# How to Use Cardinal and Ordinal Numbers Did you know there are different types of numbers? Two common types are “cardinal numbers” and “ordinal numbers.” And even if you don’t know what these terms mean, you probably use both in your writing regularly. Let’s take a look at how to use cardinal and ordinal numbers.

### Cardinal Numbers (Numbers for Counting)

Cardinal numbers are the numbers we count with and probably what you think of first when you hear the word “number.” For example, “one,” “two,” and “three” are all cardinal numbers. Numbers not affiliated with their bird namesakes.

You can write these numbers as either words (e.g., eight) or numerals (e.g., 8). Typically, in formal writing, you should write numbers up to ten as words and use numerals for larger values. However, different style guides have different rules on this, so make sure to check yours if you have one.

### Ordinal Numbers (Numbers for Ranking)

Ordinal numbers are used to rank or order things (e.g., first, second, third). This could include placement in a race or competition, or it could simply be the day of the month (e.g., December 1st).

Let’s take a look at the first few ordinal numbers to see how they work:

• First (1st)
• Second (2nd)
• Third (3rd)
• Fourth (4th)
• Fifth (5th)
• Sixth (6th)
• Seventh (7th)
• Eighth (8th)
• Ninth (9th)
• Tenth (10th)
You can use these as the basis for creating other ordinal numbers.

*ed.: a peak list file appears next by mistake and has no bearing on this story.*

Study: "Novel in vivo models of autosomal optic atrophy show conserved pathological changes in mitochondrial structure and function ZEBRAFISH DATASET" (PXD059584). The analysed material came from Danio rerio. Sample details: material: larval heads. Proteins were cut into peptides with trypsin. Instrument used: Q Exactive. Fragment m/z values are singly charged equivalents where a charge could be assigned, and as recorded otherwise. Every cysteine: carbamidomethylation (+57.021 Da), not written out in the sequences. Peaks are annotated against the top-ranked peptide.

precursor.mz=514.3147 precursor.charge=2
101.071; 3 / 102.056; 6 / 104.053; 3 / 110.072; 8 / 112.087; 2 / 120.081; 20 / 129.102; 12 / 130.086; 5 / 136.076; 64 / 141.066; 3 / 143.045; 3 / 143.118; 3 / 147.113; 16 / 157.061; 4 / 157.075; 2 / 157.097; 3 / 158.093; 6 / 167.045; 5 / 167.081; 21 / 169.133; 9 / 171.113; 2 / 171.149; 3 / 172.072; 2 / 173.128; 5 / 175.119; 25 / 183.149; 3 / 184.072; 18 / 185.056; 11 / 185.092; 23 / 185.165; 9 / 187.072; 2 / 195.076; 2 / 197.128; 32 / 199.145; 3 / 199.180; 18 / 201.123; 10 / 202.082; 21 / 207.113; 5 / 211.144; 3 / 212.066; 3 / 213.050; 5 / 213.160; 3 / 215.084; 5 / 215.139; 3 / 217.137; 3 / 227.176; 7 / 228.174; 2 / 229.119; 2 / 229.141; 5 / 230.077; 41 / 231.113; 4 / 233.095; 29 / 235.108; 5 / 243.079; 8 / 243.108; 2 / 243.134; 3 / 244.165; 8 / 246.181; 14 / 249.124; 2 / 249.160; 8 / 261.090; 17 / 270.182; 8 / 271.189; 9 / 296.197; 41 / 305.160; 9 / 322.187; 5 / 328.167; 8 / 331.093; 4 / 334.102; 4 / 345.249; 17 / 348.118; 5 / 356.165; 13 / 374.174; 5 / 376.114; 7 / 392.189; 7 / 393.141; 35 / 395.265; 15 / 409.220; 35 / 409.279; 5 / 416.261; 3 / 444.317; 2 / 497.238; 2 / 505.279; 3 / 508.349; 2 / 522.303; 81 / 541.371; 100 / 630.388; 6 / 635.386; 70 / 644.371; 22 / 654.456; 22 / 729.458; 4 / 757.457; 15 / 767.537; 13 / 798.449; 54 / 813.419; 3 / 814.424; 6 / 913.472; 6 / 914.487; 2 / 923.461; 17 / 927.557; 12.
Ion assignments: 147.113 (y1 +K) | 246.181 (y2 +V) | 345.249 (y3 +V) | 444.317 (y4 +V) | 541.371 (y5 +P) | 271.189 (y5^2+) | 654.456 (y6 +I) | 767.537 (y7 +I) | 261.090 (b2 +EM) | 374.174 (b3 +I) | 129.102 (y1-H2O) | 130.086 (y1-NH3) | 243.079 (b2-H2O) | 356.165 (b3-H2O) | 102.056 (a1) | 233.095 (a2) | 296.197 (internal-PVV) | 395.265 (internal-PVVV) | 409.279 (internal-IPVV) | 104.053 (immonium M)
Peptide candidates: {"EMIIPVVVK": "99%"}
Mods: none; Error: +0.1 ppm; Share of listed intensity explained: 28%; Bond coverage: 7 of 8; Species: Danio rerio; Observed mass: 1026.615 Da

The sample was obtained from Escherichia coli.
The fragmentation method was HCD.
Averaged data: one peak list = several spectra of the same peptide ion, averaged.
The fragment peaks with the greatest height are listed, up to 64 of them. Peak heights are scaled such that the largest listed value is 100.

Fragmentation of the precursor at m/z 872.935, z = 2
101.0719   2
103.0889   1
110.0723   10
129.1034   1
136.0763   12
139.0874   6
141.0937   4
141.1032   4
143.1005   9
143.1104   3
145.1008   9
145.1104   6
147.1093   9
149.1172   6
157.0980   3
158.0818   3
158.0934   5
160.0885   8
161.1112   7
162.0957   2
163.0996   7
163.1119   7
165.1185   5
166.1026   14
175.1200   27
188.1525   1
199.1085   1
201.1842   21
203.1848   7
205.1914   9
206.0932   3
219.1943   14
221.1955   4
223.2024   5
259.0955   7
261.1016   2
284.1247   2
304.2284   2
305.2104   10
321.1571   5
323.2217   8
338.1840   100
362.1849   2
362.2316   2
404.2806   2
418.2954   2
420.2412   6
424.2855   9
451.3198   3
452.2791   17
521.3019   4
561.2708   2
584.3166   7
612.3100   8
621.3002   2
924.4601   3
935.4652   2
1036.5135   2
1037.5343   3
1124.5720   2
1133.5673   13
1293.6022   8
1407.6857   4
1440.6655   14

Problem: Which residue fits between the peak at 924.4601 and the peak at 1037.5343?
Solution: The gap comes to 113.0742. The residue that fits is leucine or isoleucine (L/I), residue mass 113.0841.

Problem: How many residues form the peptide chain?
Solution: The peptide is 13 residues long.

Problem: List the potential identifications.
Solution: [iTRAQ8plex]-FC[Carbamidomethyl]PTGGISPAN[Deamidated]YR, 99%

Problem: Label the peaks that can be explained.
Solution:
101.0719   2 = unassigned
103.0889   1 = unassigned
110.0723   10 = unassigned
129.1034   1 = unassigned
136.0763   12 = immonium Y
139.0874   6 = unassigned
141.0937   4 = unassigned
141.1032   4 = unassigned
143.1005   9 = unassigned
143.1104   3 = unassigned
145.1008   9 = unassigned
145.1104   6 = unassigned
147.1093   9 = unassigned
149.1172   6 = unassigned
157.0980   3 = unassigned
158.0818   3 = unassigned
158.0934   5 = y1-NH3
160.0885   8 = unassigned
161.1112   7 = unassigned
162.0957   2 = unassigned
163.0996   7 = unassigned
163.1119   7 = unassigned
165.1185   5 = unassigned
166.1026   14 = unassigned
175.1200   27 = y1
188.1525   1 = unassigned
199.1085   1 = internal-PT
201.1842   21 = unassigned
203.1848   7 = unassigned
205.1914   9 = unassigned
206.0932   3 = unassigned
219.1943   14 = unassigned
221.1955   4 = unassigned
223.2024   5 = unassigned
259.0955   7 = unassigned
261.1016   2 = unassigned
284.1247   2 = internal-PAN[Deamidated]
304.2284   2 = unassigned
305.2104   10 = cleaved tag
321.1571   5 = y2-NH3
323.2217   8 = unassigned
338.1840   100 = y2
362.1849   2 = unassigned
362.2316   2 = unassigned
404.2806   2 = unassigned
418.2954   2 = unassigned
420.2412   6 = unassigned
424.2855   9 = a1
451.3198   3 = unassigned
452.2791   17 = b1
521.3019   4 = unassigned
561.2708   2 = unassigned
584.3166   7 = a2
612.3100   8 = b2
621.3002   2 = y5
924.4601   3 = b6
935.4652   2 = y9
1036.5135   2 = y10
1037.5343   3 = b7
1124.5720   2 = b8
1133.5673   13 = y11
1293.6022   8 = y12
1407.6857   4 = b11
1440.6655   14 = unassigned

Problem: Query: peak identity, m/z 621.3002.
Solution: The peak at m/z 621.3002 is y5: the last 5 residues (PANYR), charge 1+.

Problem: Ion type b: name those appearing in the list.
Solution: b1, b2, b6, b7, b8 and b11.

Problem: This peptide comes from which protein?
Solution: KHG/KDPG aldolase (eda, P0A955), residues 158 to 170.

### How to Write Ordinal Numbers

You’ll notice above that writing an ordinal number as a numeral involves adding the last two letters from the word (e.g. fourth = 4th). To know which letters to add, follow this guideline:

• If the numeral ends in 1, add “st” (e.g., twenty-first = 21st)
• If the numeral ends in 2, add “nd” (e.g., thirty-second = 32nd)
• If the numeral ends in 3, add “rd” (e.g., forty-third = 43rd)
• If the numeral ends in 4, 5, 6, 7, 8, 9, or 0, add “th” (e.g., fifty-sixth = 56th)

The only exceptions to this are “eleventh” (11th), “twelfth” (12th), and “thirteenth” (13th). In addition, any numeral that ends 11, 12, or 13 will end “th” when written as an ordinal number (e.g., 113th). We also have a few tips to share about how to write ordinal numbers in different situations:

• Most ordinal numbers are written as words when part of a sentence, especially in formal writing, but larger values can be written as numerals.
• Letters at the end of an ordinal numeral are often written in superscript, as shown above, but this is optional (e.g., you could write either “1st” or “1st”).
• Written as words, you can add “-ly” to ordinal numbers (e.g., “firstly” or “secondly”). This is common when setting out steps in a process, but you should avoid “-ly” endings with ordinal numbers over nine.

### Nominal Numbers (Numbers That Aren’t Numbers)

Finally, you may also hear people mention “nominal” numbers. These include things like phone numbers, barcodes, and the numbers of the back of football players’ shirts: i.e., numbers that name or identify something. Nominal numbers are almost always written as numerals. Some nominal numbers.
(U.S. Air Force photo/Master Sgt. Matt Summers)

### Summary: Cardinal and Ordinal Numbers

We can sum up cardinal and ordinal numbers as follows:

• We use cardinal numbers to count (e.g., one, two, three). Typically, in formal writing, you will want to write out numbers up to ten as words and use numerals for larger values.
• We use ordinal numbers to rank or order things (e.g., first, second, third). Most ordinal numbers are written as words in formal writing, but larger values can be written as numerals.

If you need help checking that you’ve used numbers correctly in your written work, moreover, get in touch with Proofed today.